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Thursday, 27 Oct 16 - Tux Machines is a community-driven public service/news site which has been around for over a decade and primarily focuses on GNU/LinuxSubscribe now Syndicate content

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Type Title Author Replies Last Postsort icon
Story Security News Roy Schestowitz 19/10/2016 - 9:15pm
Story Linux Kernel News Roy Schestowitz 19/10/2016 - 9:14pm
Story Bosch and Red Hat join initiative to develop cloud-based IoT platform components Rianne Schestowitz 19/10/2016 - 7:56pm
Story Red Hat and Ericsson sign open source deal Rianne Schestowitz 19/10/2016 - 7:43pm
Story Who killed Cyanogen? Rianne Schestowitz 19/10/2016 - 7:36pm
Story Canonical Ltd.'s Ubuntu Core Rianne Schestowitz 19/10/2016 - 7:33pm
Story Live kernel patches for Ubuntu Rianne Schestowitz 19/10/2016 - 7:29pm
Story Apache on Ubuntu Linux For Beginners: Part 2 Rianne Schestowitz 19/10/2016 - 7:25pm
Story Linux Foundation Certified Engineer: Karthikeyan Ramaswamy Rianne Schestowitz 19/10/2016 - 7:21pm
Story A Doctor Learns How to Code Through Open Source Rianne Schestowitz 19/10/2016 - 7:20pm

Games for GNU/Linux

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Authorities Opening Up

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  • NL Parliament makes open standards mandatory

    The use of open standards will be made mandatory for public administrations. A law proposal by MP Astrid Oosenbrug was adopted by the Parliament’s lower house yesterday. According to the MP, the open standards requirement will be one of several changes to the country’s administrative law, introduced next year. “The minister has earlier agreed to make open standards mandatory”, she said. “The parliament is making sure this actually happens.”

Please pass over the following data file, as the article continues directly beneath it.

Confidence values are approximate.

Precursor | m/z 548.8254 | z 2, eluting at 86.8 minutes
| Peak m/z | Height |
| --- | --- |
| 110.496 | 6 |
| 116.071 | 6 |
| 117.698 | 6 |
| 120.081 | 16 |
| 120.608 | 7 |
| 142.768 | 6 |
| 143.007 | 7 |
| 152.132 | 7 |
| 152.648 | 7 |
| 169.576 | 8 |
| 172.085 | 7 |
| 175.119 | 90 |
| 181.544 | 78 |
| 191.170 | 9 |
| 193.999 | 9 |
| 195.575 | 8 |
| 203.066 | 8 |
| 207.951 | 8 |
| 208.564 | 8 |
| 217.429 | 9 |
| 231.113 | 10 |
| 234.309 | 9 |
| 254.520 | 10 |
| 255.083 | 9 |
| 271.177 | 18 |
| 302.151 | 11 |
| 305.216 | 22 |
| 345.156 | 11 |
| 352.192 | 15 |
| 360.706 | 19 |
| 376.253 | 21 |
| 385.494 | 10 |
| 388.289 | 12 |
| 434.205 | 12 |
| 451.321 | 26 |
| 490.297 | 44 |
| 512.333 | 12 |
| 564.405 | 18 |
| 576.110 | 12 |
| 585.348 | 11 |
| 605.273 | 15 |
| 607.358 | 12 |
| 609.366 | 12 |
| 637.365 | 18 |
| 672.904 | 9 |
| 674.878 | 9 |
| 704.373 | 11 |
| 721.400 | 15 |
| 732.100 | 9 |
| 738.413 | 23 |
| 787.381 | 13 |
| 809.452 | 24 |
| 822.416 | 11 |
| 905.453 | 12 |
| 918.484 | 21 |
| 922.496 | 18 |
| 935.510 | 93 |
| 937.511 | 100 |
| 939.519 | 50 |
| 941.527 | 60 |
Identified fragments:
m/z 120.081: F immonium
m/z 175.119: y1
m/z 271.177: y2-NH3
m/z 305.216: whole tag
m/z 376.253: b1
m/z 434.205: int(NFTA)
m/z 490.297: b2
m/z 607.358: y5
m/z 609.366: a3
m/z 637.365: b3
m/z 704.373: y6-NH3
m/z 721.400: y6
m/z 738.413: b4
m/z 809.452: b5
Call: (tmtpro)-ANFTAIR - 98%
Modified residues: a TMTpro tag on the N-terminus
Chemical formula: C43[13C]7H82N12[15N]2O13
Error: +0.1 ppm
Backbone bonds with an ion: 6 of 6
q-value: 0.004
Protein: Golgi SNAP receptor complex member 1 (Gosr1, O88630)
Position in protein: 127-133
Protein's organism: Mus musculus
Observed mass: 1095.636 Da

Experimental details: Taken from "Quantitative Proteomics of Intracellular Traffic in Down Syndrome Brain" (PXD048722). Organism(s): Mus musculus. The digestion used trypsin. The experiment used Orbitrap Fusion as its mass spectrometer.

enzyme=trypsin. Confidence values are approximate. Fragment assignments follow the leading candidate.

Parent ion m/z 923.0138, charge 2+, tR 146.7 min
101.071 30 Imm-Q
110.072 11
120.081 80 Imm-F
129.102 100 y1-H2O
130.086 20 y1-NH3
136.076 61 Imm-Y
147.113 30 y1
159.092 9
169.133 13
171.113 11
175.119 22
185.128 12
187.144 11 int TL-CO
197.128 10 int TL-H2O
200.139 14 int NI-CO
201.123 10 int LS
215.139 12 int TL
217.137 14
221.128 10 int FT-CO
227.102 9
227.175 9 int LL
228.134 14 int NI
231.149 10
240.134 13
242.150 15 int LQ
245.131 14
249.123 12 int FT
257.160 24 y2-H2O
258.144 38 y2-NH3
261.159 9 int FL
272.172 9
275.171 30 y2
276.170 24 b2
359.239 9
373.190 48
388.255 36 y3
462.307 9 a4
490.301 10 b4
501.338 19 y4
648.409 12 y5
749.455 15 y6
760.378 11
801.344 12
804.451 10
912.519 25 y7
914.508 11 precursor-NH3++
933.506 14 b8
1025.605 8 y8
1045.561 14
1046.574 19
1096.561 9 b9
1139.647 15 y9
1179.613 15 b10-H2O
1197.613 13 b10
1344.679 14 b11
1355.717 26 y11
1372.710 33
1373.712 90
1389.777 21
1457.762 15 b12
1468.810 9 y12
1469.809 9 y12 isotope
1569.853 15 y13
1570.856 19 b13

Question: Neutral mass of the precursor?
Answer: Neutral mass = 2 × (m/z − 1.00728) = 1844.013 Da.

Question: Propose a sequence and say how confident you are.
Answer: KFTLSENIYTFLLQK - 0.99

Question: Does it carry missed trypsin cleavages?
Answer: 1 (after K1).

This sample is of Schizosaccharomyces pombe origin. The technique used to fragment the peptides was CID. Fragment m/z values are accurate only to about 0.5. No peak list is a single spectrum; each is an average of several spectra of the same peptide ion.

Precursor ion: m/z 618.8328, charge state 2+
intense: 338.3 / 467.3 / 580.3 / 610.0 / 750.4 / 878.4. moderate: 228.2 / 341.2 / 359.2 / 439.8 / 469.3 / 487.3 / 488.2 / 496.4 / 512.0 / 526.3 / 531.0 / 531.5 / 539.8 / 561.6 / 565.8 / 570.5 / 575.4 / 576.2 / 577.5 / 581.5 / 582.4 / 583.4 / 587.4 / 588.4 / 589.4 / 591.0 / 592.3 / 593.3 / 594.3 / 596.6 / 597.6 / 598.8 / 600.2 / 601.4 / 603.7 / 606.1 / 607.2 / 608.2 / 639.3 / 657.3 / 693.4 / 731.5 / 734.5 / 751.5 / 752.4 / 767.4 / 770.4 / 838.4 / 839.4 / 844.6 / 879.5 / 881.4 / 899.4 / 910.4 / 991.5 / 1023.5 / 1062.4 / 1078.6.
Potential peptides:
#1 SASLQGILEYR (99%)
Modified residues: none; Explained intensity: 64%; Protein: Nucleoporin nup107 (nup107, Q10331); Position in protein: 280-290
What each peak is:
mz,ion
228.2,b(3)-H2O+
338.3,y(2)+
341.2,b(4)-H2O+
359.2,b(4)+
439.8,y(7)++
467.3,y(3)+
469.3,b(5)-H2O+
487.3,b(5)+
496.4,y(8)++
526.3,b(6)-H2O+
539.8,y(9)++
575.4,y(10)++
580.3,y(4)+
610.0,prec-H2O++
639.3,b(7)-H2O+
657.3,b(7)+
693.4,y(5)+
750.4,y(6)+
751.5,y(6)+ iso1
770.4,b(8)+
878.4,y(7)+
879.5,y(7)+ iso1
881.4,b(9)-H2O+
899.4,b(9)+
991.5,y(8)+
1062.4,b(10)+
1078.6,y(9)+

The first public administration that should improve its use of open standards, is the Parliament’s lower house itself, MP Oosenbrug said. “Ironically, lower house published the adopted law on its website by providing a download link to a document in a proprietary format.”

  • France adds source code to list of documents covered by freedom of information laws

    French freedom of information law now treats source code as disclosable in the same way as other government records.

    The new "Digital Republic" law took effect Saturday, with its publication in France's Official Journal.

    It adds source code to the long list of government document types that must be released in certain circumstances: dossiers, reports, studies, minutes, transcripts, statistics, instructions, memoranda, ministerial replies, correspondence, opinions, forecasts and decisions.

    But it also adds a new exception to existing rules on access to administrative documents and reuse of public information, giving officials plenty of reasons to refuse to release code on demand.